A group of supporters of the Rapid Response to Syphilis in Attention Networks Project (Sífilis Não) visited on Wednesday (27) the Laboratory of Technological Health Innovation of the Federal University of Rio Grande do Norte (LAIS/HUOL). The group met actions and projects developed by the laboratory. The schedule also included a visit to the facilities of the University’s Department of Distance Education (SEDIS).

The team had supporters from the states of Bahia, Minas Gerais, São Paulo, Rio Grande do Norte and Rio Grande do Sul. The researchers were able to see the space’s working environment and interacted with students and other researchers who work at LAIS.

According to supporter Heliana Macedo, from São Paulo, the visit served to confirm the laboratory is important for the development of technologies with the Unified Health System (SUS).

“It’s surprising. We already knew that LAIS was ‘pure innovation’, but in the visit we prove how advanced the laboratory is, how interesting it is for SUS, how it aims to bring back the patient. For us as a healthcare professional, it is gratifying to see a team committed and working on a common purpose with ours.

At SEDIS, the team got to know the work team and the activities of the portfolio responsible for the UFRN distance education centers.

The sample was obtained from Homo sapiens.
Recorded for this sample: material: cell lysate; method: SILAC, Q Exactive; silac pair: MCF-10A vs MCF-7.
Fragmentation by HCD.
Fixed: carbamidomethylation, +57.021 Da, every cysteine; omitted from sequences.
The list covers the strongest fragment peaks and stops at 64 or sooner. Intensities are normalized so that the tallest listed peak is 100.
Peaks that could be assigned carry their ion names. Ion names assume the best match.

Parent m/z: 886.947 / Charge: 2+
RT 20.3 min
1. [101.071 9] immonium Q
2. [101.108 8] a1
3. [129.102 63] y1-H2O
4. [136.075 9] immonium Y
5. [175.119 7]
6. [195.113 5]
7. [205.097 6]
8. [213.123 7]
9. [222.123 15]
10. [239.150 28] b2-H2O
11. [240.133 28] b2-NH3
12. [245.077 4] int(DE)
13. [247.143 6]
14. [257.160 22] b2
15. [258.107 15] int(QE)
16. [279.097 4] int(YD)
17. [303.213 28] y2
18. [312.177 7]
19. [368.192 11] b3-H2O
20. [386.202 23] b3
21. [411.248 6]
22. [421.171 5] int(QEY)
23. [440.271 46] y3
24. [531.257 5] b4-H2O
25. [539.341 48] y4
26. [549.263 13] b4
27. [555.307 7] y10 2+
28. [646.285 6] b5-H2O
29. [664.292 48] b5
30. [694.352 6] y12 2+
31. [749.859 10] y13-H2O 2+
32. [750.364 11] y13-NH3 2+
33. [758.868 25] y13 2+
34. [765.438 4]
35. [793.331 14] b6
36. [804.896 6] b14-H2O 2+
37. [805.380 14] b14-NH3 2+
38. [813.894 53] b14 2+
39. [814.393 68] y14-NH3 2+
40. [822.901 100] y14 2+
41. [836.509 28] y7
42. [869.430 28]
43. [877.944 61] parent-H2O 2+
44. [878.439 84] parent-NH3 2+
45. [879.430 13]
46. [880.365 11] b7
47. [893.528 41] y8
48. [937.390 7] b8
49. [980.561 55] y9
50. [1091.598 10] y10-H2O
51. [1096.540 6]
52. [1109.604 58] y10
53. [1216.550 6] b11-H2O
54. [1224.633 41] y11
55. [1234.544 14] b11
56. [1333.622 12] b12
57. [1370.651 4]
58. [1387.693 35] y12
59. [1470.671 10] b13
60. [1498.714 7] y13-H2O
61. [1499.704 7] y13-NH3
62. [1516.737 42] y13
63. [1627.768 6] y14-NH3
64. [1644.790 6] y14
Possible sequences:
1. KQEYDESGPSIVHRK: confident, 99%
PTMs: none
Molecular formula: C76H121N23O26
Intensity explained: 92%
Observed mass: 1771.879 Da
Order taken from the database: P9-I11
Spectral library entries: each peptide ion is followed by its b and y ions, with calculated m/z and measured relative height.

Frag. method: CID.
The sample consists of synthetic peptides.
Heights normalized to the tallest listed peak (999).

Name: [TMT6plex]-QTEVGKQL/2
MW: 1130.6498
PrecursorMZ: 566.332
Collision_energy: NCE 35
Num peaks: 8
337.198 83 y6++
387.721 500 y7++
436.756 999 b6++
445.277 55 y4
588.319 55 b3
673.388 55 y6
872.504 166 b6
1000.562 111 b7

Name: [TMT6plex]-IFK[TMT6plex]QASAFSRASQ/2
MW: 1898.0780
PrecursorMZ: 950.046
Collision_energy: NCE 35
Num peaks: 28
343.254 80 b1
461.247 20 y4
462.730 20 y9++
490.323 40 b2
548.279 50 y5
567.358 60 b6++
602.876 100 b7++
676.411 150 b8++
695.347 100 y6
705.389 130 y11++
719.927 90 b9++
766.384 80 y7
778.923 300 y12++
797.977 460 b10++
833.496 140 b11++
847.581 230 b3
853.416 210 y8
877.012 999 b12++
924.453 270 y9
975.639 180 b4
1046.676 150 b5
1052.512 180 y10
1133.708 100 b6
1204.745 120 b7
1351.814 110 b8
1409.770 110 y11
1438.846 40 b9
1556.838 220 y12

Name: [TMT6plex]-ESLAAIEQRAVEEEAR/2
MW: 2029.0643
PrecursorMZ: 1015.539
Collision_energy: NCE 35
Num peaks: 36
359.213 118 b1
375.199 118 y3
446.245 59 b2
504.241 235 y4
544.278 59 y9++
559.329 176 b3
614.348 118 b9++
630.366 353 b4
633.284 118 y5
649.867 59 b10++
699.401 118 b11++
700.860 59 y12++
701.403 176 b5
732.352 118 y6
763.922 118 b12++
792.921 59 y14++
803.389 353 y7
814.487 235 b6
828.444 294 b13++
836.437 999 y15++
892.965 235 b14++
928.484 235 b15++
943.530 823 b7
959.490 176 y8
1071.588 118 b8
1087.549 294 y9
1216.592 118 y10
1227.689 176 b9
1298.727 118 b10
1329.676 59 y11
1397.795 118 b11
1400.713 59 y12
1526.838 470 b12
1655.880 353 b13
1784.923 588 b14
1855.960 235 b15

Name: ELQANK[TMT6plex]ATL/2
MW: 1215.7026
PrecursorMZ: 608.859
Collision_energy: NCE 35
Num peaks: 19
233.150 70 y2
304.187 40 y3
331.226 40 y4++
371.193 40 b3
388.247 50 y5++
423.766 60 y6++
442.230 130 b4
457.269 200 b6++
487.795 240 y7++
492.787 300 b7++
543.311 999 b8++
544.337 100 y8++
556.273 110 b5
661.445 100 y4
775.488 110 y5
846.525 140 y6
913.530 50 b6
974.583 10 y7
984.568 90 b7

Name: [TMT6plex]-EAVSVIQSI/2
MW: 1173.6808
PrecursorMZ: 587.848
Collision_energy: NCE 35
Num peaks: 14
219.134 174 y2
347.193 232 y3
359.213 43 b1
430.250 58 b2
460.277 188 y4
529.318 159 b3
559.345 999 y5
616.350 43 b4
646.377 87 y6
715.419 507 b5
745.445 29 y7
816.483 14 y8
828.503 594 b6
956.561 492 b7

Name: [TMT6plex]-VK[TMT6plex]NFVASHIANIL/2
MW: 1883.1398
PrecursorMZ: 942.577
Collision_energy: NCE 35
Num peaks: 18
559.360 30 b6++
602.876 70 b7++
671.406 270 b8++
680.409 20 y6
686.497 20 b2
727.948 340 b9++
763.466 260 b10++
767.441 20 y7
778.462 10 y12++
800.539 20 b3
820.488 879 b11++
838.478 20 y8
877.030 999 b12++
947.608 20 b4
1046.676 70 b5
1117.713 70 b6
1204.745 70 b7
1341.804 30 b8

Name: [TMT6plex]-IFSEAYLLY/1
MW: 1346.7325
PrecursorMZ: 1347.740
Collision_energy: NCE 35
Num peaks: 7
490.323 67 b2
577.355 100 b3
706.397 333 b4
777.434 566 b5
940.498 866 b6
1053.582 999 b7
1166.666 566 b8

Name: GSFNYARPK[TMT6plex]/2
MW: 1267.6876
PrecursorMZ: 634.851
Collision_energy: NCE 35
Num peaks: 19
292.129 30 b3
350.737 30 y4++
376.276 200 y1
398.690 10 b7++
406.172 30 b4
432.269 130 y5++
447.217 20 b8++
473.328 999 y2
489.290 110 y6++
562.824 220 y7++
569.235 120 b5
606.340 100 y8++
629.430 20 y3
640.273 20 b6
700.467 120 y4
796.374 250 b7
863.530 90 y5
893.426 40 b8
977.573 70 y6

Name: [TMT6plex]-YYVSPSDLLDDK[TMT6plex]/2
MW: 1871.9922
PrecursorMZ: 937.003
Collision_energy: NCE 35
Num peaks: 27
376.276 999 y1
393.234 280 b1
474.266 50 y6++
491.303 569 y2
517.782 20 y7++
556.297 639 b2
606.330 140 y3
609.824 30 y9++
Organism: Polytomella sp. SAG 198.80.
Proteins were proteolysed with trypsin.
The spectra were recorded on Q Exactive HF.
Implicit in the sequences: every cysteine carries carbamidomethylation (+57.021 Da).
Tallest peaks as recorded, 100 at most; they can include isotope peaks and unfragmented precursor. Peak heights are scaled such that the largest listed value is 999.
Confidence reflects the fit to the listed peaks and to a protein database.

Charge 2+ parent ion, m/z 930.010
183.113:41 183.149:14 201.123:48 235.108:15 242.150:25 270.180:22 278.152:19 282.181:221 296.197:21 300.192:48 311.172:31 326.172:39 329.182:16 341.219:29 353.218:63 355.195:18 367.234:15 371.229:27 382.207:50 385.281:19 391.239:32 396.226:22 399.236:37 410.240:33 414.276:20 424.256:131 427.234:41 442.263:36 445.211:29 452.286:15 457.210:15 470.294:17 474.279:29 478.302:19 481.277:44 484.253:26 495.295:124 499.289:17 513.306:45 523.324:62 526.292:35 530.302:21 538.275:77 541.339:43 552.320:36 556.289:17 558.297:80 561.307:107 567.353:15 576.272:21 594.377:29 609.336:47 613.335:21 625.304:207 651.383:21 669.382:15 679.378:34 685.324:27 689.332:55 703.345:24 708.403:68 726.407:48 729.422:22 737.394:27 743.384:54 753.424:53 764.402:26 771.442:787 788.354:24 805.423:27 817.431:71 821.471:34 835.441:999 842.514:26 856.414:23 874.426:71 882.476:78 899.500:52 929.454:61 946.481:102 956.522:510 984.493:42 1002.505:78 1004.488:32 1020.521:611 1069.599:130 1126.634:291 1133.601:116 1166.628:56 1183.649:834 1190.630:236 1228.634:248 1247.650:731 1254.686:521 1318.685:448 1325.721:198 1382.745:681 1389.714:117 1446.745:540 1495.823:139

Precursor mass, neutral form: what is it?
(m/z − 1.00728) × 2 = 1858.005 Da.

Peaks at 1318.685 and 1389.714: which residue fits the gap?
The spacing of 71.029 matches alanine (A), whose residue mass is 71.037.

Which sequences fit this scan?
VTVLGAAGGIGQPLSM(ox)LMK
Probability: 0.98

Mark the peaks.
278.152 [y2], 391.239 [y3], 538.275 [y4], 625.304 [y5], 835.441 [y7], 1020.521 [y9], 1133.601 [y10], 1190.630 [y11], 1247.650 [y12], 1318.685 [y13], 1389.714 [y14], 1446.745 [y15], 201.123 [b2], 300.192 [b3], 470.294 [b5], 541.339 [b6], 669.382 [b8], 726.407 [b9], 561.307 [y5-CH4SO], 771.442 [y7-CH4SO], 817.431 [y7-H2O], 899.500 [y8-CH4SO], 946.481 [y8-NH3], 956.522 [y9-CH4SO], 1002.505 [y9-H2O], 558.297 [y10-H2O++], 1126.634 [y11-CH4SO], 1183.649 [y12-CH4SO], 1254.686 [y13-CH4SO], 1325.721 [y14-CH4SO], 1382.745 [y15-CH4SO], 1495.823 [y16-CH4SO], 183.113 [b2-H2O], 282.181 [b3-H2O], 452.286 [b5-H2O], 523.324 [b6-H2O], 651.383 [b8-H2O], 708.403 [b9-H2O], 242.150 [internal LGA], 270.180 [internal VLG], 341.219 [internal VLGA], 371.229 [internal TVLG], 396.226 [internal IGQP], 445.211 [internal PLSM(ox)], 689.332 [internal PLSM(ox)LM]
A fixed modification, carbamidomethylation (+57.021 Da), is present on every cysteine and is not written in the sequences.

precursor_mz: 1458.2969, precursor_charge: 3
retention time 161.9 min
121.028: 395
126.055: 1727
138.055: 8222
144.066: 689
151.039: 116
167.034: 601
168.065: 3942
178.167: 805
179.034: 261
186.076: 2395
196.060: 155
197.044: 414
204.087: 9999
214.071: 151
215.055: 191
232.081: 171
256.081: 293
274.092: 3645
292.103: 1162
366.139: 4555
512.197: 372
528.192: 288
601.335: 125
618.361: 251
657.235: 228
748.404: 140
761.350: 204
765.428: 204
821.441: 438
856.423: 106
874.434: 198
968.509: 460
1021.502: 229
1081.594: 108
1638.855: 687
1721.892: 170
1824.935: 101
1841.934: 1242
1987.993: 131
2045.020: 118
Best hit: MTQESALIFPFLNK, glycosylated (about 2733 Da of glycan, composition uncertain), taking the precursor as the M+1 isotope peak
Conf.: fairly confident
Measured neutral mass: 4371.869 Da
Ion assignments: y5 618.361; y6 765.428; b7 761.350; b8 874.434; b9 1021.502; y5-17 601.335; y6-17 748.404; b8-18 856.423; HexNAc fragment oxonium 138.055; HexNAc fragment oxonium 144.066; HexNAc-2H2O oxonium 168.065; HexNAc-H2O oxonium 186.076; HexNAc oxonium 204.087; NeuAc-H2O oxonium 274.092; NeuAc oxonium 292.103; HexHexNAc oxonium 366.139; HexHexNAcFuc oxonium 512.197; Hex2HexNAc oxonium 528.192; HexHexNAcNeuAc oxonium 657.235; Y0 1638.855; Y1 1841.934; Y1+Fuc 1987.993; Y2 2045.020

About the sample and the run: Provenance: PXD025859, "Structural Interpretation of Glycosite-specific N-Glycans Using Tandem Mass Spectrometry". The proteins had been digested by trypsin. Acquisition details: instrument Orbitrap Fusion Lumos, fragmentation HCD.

About the “Sífilis Não” project
The Rapid Response to Syphilis in Attention Networks Project, commonly known as “Sífilis Não”, is the result of a partnership between the Ministry of Health and the Federal University of Rio Grande do Norte (UFRN), with support from the Pan American Organization. (PAHO/WHO), aiming at effective actions and applied research in the academic and medical areas aimed at reducing cases of acquired syphilis and the possible elimination of congenital syphilis throughout Brazil.

Acting in four distinct axes (management and governance, surveillance, comprehensive care and strengthening education and communication), the project aims to train managers and health professionals, implementing care lines for syphilis with follow-up and intervention in populations- such as groups of pregnant women and LGBT people.

The project also has the participation of several supporters who are responsible for surveillance and primary health care actions, thus strengthening the Unified Health System (SUS) and forming a fast and strong articulation against syphilis.